Advice for Candidates
Most national fellowships applications require three or more letters of recommendation. Faculty are the most frequently sought-after writers, as they are best positioned to attest to your academic strengths. Some foundations are also eager to hear from work or internship supervisors, coaches, staff involved with student organizations, leaders of community organizations, or others who can attest to your personal character, leadership qualities, or dedication to the foundation's mission. It is important to carefully consider what the foundation wants to know about you, and who can most clearly and convincingly discuss those things. The Director of Fellowships can help you sort out who in your circle might be best positioned to write for you.
Most foundations require a traditional, narrative letter. They may want it printed on letterhead and signed, or they may require that it be cut and pasted into an online portal. Some ask recommenders to answer a series of specific questions, using a downloadable form. Before asking someone to write you a letter of recommendation, find out what is the required format.For fellowships our office supports, this information can be found on the Overview page for each fellowship.
Occasionally a potential letter writer will ask a student to draft the letter for them. This request is rarely made by faculty, but often made by supervisors of government internships and other places where there are many temporary workers. While this may seem to be an expedient solution to their challenge of writing hundreds of letters, we urge you to decline this request, for two reasons. First, submitting to the awarding foundation a letter that has been composed by the candidate violates the implicit agreement that the letter is providing the honest, accurate, unmediated opinion of the signatory. Second, writing one’s own letter of recommendation is usually ineffective. Selection committees value the opinions of established faculty and other professionals because they can provide an evaluation of your knowledge, skills, and abilities within the context of the hundreds of other high-achieving students with whom they have worked. Furthermore, their understanding of your discipline or field of interest is almost always much greater than yours, which allows them to put the relevance of your research, for example, in context in a way you may not be able to do.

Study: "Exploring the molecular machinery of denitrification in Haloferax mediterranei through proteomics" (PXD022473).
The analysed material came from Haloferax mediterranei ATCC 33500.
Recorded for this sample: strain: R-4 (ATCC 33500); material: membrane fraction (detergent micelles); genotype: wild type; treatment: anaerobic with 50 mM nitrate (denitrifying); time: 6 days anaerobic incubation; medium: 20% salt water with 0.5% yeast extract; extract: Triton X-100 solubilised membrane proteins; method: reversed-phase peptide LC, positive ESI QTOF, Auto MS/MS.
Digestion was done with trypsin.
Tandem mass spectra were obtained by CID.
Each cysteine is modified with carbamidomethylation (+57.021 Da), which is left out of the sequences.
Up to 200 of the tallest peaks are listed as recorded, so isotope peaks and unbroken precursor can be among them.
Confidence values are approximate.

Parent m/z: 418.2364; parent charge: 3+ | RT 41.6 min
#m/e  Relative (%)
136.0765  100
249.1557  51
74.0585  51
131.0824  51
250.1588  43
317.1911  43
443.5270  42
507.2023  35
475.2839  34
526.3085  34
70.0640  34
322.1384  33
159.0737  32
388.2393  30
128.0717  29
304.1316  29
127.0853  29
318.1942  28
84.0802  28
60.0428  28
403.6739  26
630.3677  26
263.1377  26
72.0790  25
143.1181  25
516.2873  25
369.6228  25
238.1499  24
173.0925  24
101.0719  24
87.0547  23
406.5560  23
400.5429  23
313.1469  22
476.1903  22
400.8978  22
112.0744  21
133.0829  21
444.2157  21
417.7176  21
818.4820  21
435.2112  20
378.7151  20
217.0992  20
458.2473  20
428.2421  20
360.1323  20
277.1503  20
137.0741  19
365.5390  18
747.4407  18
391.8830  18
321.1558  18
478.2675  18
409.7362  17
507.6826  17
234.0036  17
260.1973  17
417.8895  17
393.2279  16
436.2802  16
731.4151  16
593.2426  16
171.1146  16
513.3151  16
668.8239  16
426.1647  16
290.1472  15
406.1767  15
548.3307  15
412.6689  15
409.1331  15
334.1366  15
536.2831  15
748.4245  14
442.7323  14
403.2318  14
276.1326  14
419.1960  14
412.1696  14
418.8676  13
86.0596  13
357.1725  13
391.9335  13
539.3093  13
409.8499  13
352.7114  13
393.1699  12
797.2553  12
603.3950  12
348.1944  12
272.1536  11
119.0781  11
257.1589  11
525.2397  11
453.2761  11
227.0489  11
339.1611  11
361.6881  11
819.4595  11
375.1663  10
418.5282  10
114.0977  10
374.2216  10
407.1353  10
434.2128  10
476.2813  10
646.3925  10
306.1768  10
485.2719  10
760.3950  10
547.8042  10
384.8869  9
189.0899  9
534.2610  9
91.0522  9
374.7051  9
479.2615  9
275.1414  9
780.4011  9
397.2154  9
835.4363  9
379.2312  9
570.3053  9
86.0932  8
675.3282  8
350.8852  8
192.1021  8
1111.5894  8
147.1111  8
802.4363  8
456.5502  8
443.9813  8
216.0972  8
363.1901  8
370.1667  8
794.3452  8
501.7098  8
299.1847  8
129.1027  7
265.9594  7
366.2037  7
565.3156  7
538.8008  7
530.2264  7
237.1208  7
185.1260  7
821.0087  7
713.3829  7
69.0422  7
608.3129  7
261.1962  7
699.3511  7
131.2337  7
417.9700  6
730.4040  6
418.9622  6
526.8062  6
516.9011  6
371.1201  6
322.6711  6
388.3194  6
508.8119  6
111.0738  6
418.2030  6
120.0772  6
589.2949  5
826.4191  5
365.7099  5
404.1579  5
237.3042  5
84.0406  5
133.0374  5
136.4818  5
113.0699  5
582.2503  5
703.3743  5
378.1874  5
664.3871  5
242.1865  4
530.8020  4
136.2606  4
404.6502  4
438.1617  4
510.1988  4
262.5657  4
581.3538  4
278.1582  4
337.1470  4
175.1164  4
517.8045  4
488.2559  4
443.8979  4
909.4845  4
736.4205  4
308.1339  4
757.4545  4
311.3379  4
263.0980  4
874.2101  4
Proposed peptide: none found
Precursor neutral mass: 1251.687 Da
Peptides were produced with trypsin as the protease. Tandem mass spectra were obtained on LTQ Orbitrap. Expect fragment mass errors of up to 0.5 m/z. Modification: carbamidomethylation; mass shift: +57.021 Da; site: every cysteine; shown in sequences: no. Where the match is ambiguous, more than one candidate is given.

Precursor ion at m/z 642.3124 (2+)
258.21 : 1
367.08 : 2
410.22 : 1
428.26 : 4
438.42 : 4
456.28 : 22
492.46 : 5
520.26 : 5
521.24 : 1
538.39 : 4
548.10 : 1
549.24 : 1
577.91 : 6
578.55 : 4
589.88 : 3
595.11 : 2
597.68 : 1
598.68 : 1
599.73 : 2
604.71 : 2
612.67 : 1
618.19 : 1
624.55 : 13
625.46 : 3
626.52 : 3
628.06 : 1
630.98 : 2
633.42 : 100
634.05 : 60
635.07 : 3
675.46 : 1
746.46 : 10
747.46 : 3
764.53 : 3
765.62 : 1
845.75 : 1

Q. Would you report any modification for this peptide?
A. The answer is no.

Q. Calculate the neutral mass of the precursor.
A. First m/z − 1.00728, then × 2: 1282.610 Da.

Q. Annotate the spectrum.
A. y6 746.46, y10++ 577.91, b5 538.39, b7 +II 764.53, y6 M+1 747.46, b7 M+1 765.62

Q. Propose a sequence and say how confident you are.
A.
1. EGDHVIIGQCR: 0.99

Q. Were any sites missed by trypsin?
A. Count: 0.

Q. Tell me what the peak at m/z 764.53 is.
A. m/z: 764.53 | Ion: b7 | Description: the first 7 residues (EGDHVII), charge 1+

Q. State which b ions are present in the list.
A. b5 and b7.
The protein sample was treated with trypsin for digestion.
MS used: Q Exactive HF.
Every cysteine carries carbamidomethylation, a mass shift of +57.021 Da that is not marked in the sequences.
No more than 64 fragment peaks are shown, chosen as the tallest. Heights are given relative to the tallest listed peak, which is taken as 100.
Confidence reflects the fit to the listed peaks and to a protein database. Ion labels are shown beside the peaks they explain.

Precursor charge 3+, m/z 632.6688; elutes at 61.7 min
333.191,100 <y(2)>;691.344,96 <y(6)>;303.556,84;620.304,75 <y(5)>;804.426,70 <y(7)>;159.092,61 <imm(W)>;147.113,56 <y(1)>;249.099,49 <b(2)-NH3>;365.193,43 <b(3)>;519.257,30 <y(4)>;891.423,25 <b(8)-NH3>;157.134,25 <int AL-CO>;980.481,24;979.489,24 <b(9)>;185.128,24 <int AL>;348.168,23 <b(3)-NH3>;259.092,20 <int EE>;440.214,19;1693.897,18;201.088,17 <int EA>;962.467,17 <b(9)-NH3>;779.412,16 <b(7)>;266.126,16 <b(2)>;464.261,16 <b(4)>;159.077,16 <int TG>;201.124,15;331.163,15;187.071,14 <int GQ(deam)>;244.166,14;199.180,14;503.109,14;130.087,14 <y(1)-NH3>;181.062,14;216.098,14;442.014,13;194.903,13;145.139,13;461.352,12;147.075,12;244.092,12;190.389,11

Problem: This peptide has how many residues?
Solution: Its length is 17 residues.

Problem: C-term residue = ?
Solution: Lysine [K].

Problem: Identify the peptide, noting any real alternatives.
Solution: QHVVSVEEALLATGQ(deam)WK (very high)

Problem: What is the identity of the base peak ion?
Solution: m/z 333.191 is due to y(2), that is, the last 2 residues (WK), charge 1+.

You can and should, however, give each of your recommenders as much information as possible to write you a strong letter. This means providing them your essays (or drafts fo them) for your application, your resume, and a link to the Overview page of our website for the fellowship (so they can know the foundation's aims and desired qualifications for applicants). You might also include a documentthat lists, in bullet points, the specific activities or contributions you made in the context of your involvement with them (names of papers you wrote for a class; projects you did at an internship; or activities you initiated on campus). You could even include favorable comments written in the margins of a paper (or a copy of that page) as a reminder. Providing these materials three to four weeks in advance of the deadline, with a clear indication of the deadline, will show that you respect their time and efforts on your behalf.
Are you preparing to request letters of recommendation? An article recently published in the Chronicle for Higher Education offers a useful perspective on how to ask for strong letters. Read How to Ask for a Recommendation
Suggestions for Recommenders
If you have been asked to write a recommendation letter for a national fellowship, please read these Suggestions for Writers of Recommendation Letters. If you have any questions about the process or what is required by a specific fellowship foundation, please contact the Director of Fellowships by phone or email.
Christine Overstreet, Director of Fellowships
212 Converse Hall, 413-542-2536, firstname.lastname@example.org